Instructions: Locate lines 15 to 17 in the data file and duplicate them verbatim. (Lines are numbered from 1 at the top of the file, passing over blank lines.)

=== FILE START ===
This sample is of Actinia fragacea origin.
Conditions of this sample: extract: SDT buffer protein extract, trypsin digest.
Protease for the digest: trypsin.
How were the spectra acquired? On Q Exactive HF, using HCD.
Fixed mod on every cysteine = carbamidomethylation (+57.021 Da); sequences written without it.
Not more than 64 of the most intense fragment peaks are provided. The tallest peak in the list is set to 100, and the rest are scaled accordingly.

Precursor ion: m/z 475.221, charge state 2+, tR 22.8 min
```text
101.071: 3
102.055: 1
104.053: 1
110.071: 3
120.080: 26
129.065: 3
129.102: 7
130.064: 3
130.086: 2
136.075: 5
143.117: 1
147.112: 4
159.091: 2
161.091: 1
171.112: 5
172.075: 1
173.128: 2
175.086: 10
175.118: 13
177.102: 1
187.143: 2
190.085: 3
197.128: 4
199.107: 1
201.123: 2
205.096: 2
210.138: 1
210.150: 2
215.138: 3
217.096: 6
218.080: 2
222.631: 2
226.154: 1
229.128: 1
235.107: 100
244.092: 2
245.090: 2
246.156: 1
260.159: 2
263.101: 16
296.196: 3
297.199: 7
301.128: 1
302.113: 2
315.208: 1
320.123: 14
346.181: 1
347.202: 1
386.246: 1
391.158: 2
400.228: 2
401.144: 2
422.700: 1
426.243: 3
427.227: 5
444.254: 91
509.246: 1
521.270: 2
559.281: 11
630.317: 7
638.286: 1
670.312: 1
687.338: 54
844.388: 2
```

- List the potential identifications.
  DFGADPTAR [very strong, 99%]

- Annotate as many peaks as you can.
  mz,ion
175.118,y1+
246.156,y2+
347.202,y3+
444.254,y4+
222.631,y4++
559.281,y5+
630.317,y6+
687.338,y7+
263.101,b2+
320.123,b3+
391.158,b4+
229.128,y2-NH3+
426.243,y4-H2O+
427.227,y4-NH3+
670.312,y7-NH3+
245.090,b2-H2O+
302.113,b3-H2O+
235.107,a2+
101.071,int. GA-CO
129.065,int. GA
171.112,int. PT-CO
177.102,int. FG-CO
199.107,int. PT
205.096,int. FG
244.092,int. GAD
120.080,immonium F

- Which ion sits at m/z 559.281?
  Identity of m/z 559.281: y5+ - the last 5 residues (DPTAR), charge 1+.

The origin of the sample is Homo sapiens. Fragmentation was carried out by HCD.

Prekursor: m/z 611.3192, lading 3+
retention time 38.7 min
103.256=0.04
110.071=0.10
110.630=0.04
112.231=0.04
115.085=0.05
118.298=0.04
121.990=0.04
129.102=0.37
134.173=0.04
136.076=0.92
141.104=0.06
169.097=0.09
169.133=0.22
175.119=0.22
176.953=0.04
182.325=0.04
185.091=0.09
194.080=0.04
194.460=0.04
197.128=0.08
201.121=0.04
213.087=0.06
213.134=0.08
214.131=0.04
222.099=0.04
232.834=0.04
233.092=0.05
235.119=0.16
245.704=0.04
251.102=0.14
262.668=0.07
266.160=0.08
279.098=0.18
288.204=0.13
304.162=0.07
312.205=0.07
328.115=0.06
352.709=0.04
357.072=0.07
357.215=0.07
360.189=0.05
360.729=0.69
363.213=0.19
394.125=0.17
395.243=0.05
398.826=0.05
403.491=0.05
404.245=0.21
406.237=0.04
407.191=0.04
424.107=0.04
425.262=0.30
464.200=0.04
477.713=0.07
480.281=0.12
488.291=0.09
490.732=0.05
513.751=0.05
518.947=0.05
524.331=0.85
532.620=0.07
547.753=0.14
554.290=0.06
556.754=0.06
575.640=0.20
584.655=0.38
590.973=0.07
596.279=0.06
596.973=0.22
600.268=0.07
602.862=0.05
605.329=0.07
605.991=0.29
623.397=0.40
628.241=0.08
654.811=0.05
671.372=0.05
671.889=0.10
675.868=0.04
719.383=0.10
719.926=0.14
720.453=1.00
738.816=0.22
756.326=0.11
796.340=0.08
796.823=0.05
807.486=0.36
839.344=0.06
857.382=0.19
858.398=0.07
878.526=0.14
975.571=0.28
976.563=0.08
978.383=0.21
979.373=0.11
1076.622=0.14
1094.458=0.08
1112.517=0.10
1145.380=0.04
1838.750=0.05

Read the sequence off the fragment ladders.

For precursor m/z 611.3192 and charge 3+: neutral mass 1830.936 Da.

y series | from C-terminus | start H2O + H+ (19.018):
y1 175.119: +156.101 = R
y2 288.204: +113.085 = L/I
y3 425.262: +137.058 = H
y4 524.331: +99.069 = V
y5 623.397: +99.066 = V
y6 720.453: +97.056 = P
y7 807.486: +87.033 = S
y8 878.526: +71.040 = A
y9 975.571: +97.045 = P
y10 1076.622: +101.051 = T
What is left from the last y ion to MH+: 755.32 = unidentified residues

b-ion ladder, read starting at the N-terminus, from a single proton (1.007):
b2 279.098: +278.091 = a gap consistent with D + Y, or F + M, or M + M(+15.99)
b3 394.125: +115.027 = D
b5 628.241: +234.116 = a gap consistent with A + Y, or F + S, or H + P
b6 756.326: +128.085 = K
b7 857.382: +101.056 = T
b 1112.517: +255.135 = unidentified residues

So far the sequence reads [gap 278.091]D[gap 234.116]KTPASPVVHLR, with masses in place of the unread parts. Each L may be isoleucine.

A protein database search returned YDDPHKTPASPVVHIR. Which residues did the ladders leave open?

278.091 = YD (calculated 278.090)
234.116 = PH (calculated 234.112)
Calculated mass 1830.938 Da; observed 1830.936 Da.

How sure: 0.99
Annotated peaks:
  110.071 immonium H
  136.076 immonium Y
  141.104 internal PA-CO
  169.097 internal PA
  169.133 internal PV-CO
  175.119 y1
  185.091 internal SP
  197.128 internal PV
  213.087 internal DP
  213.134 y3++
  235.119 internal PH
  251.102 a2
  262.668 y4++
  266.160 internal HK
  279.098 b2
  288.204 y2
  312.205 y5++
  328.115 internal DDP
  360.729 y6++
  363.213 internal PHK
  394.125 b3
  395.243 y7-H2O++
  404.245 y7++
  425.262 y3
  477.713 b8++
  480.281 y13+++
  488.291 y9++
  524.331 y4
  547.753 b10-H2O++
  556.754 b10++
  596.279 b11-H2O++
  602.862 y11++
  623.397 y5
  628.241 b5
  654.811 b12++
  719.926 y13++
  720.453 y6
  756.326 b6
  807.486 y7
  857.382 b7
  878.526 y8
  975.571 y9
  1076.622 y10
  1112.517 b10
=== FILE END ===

129.102: 7
130.064: 3
130.086: 2